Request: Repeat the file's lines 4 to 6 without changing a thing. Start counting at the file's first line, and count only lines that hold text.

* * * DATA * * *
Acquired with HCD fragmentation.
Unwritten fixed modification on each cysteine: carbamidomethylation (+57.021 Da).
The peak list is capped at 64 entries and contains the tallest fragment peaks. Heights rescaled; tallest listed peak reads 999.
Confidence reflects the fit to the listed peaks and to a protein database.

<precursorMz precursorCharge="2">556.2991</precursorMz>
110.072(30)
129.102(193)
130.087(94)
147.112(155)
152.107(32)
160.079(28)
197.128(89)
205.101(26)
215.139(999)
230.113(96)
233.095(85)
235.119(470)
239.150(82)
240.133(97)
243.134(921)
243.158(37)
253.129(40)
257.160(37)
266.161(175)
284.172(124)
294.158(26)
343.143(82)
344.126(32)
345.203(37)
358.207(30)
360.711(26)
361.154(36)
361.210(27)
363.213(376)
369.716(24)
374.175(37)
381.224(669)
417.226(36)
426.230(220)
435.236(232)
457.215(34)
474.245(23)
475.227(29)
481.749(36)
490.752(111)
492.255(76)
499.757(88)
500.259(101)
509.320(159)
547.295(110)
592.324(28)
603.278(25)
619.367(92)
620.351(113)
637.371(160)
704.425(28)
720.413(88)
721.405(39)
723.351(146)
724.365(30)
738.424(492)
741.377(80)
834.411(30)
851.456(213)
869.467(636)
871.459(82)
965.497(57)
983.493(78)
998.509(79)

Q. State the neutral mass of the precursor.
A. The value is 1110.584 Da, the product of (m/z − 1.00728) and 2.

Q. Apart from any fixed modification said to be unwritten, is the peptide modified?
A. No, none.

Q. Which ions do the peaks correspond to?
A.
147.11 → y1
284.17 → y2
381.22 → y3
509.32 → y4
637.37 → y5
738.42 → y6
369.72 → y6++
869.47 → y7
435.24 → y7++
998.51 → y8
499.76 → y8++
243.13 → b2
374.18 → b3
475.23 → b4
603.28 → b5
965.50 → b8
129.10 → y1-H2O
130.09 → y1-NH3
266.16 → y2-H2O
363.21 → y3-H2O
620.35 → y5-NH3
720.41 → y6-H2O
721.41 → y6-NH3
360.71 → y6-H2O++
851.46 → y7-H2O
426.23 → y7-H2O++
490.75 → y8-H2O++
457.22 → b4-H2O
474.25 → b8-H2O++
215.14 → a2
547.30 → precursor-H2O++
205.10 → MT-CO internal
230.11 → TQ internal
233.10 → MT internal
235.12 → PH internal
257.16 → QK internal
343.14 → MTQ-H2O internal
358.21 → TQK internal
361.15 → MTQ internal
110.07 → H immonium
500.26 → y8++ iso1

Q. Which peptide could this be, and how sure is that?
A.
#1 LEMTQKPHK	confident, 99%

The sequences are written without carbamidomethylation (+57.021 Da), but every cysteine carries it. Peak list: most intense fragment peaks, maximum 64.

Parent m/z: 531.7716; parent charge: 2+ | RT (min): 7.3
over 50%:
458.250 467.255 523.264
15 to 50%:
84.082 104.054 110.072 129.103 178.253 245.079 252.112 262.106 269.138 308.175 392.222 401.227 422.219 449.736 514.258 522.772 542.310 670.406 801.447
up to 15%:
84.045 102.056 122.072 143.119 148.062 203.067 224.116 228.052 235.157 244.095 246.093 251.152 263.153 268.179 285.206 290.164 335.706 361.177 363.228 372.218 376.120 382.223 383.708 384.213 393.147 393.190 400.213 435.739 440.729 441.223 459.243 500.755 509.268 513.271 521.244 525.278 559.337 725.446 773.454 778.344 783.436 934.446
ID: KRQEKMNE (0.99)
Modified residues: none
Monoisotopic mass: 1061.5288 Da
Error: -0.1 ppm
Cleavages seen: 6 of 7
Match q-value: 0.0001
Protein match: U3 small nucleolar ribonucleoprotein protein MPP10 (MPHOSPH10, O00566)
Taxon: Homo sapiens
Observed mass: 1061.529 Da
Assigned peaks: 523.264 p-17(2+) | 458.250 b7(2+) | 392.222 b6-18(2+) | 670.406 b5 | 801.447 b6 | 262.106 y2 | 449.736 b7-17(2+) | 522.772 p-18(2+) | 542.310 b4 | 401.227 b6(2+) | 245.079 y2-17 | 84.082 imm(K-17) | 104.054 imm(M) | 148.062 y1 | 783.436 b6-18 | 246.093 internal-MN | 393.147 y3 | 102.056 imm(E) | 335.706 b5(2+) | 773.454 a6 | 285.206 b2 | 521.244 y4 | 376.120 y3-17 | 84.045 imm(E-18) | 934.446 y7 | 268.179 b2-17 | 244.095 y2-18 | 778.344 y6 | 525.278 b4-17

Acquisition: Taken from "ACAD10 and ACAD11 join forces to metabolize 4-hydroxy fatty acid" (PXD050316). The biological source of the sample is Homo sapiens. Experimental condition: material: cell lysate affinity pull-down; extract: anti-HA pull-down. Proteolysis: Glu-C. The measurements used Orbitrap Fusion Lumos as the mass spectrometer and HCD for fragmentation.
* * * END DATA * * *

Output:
Confidence reflects the fit to the listed peaks and to a protein database.

<precursorMz precursorCharge="2">556.2991</precursorMz>
110.072(30)